Once the bulbs have cured, they should be packed in moistened sphagnum peat, vermiculite, or wood shavings. A little moisture goes a long way. If the storage medium is too wet, the bulbs will likely rot. The bulbs can be placed inside plastic bags or cardboard boxes and then covered with peat or vermiculite.

Protect Vulnerable Trees and Shrubs

Some perennials and shrubs can benefit from a little extra winter protection. Butterfly bush (Buddleja davidii) and bluebeard (Caryopteris sp.) don’t always make it through the winter unless they are given a defense. Sometimes all it takes is adding an extra layer of mulch over the roots to insulate them from extreme cold. Periods of freezing and thawing can also heave new plantings from the ground, and in the process exposes the roots to drying winter winds. Mulching insulates the soil and prevents frost heaving. At least two inches of woodchips, shredded leaves, or straw should be applied over the root zone, taking care not to pile mulch against the plant’s trunks and crowns.

Broad leafed evergreens, such as rhododendrons, and other marginally hardy deciduous shrubs are especially susceptible to drying out in the winter months. Even in cold weather, buds, leaves, and needles lose water in a process called transpiration. Water loss is greatest during periods of strong winds, and mild sunny weather. When the ground is frozen, water is largely unavailable to roots, and plants are unable to make up the water they’ve lost. When water is transpired faster than it is taken up, the leaves begin to desiccate and turn brown.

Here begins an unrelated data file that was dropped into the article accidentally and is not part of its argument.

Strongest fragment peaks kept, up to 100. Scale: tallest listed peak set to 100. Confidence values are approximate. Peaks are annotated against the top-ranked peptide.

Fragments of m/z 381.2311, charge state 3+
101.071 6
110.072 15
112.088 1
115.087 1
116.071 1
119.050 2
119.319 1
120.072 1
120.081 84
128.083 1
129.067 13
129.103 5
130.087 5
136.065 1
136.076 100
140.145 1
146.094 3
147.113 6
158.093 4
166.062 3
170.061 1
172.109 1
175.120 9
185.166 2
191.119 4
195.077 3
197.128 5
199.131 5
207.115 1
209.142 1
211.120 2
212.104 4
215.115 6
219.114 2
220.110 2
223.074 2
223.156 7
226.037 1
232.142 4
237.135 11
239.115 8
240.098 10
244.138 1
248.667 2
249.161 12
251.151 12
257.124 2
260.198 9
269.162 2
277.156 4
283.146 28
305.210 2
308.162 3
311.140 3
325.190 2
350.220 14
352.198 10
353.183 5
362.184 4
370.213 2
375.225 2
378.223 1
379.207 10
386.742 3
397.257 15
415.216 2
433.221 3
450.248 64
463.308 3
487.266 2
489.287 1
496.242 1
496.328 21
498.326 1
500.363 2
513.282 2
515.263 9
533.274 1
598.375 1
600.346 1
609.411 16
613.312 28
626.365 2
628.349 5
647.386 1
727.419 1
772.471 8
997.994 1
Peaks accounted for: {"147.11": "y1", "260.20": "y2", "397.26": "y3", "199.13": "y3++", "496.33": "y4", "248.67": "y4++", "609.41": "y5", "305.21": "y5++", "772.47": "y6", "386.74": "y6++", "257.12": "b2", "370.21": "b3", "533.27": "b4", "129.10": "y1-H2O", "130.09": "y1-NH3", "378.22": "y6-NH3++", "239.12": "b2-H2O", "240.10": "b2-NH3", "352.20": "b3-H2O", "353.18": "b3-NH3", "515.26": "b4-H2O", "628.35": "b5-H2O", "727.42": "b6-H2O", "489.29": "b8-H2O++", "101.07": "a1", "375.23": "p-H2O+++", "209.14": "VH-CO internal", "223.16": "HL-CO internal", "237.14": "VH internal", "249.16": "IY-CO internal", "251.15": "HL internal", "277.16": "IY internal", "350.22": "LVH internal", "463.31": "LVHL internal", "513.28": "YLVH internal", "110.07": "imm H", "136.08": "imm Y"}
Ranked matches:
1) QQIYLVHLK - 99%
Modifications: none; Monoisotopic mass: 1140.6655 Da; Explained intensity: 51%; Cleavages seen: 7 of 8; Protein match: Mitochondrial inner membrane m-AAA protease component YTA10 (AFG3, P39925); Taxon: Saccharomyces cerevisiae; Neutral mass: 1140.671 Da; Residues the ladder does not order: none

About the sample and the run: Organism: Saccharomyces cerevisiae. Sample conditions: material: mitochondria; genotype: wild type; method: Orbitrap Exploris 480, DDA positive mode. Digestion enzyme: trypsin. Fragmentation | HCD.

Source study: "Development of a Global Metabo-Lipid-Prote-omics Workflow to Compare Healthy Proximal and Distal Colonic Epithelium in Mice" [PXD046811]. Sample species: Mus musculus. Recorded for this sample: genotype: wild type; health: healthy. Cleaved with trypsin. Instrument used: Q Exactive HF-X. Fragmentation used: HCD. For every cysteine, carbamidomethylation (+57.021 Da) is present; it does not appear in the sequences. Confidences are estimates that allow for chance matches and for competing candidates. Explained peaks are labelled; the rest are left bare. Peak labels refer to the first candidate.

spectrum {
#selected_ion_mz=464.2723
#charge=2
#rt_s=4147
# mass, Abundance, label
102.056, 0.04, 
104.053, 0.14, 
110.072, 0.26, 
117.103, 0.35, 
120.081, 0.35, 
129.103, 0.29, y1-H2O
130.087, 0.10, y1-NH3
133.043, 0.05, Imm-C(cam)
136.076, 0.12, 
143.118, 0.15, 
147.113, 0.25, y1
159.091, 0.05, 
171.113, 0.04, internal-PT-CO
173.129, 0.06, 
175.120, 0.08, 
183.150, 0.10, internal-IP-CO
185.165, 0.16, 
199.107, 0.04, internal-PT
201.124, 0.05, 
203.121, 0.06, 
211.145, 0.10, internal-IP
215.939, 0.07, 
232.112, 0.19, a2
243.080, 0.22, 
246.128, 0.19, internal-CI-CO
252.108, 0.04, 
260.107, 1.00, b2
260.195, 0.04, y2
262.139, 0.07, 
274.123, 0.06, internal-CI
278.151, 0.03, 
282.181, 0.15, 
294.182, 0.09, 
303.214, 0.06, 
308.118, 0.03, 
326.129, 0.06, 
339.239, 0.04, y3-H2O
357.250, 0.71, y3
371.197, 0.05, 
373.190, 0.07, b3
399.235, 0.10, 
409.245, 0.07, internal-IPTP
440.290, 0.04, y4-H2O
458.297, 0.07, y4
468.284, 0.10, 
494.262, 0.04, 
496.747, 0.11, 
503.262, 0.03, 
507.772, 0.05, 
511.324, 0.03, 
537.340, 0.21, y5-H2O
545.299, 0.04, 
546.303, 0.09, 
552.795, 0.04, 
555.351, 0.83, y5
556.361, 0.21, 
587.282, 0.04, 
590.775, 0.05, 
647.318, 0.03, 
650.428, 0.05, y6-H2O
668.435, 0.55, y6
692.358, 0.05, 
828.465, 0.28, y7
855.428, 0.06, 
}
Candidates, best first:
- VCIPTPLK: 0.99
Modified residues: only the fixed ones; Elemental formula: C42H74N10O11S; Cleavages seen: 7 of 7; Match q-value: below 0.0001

Shrubs such as hydrangeas and roses may produce more flowers if they are wrapped with burlap or surrounded by a cage filled with a coarse mulching material (like peat moss, shredded leaves, or weed-free straw).

Wait to Prune

Although it may be tempting to pull out the pruning saw and loppers after the leaves have fallen, it is almost always best to wait to prune trees and shrubs until late winter or early spring. By waiting to prune until late dormant season (February to early April), gardeners avoid a number of physiological and disease issues. Pruning in the fall often causes dieback at the pruning sites, as new growth at wounds is more susceptible to damage from severe winter temperatures. 

When apple trees are pruned in the late dormant season, new wounds are only exposed for a short time before active growth starts and healing can begin. Some disease issues can also be avoided by pruning in the late winter or early spring. Trees are much less likely to become infected by pathogens, such as fire blight, when they are dormant because disease causing agents such as bacteria and fungi are inactive at that time of year as well.